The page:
Hackers Grabbed Press Releases Before They Went Public to Game Stocks, Officials Say

Mal Langsdon/Reuters

Updated | U.S. authorities on Tuesday charged nine people in federal court in the largest known computer hacking and securities fraud scheme of its kind ever prosecuted, according to the U.S. Department of Justice.

Officials charged nine individuals in two indictments with an international scheme that began in February 2010 to hack into three business newswires and steal about 150,000 soon-to-be published confidential press releases containing non-public financial information. The government alleges the individuals then used the stolen information to make trades that generated about $30 million in illegal profits. They allegedly traded ahead of more than 800 press releases before their public disclosures.

Five defendants were indicted Tuesday in New Jersey, and four in New York. They range in age from 24 to 50. The charges include wire fraud conspiracy, securities fraud conspiracy and money laundering conspiracy. The wire fraud conspiracy and substantive wire fraud counts with which all defendants are charged carry a maximum potential penalty of 20 years in prison and a $250,000 fine, according to the DOJ.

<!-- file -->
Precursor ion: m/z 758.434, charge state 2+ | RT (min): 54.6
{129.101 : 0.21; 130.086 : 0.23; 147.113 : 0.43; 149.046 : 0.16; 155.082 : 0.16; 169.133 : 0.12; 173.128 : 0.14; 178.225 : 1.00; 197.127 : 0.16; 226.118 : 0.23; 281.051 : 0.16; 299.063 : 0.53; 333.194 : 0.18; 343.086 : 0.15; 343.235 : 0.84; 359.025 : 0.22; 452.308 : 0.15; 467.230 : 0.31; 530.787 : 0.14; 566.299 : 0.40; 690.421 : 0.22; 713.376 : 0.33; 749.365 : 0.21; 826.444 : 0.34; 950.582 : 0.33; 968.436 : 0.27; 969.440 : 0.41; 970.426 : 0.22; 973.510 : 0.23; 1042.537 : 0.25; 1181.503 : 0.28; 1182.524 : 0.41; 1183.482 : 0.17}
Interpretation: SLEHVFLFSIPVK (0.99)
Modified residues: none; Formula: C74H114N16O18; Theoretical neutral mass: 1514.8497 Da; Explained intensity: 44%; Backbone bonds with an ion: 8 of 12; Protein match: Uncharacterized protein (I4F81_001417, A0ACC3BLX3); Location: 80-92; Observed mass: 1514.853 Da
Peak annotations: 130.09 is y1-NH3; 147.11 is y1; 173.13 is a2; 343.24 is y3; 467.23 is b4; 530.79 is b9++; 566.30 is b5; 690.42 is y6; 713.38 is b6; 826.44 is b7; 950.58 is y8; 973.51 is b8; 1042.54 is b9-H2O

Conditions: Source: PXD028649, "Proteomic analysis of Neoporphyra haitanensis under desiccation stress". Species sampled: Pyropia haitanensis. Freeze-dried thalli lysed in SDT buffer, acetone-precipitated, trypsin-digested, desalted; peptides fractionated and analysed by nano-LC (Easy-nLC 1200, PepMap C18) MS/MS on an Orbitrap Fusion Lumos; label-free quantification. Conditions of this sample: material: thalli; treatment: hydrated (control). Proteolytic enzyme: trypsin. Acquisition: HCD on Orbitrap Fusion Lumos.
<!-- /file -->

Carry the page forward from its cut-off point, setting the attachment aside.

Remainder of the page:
The indictments charge the individuals with stealing confidential information about companies traded on the NASDAQ and NYSE.

All but four of the defendants are from Georgia, New York or Pennsylvania, and have been arrested. International arrest warrants were issued Tuesday for the remaining four individuals, who are Ukrainiam.

U.S. Attorney Paul Fishman on Tuesday said the scheme involved a series of "sophistcated and relentless" cyber attacks.

"Criminals are using computers instead of guns to steal money and threaten the safety and security of our cyber networks," Secretary of Homeland Security Jeh Johnson added.

In parallel actions, the U.S. Securities and Exchange Commission (SEC) on Tuesday announced broader charges against 32 defendants for taking part in the scheme to profit from stolen nonpublic information. They allegedly earned more than $100 million in illegal profits.

The SEC charges each of the 32 individuals with violating federal anti-fraud laws. Several of the defendants overlap in both actions.

Hackers Grabbed Press Releases Before They Went Public to Game Stocks, Officials Say | Tech & Science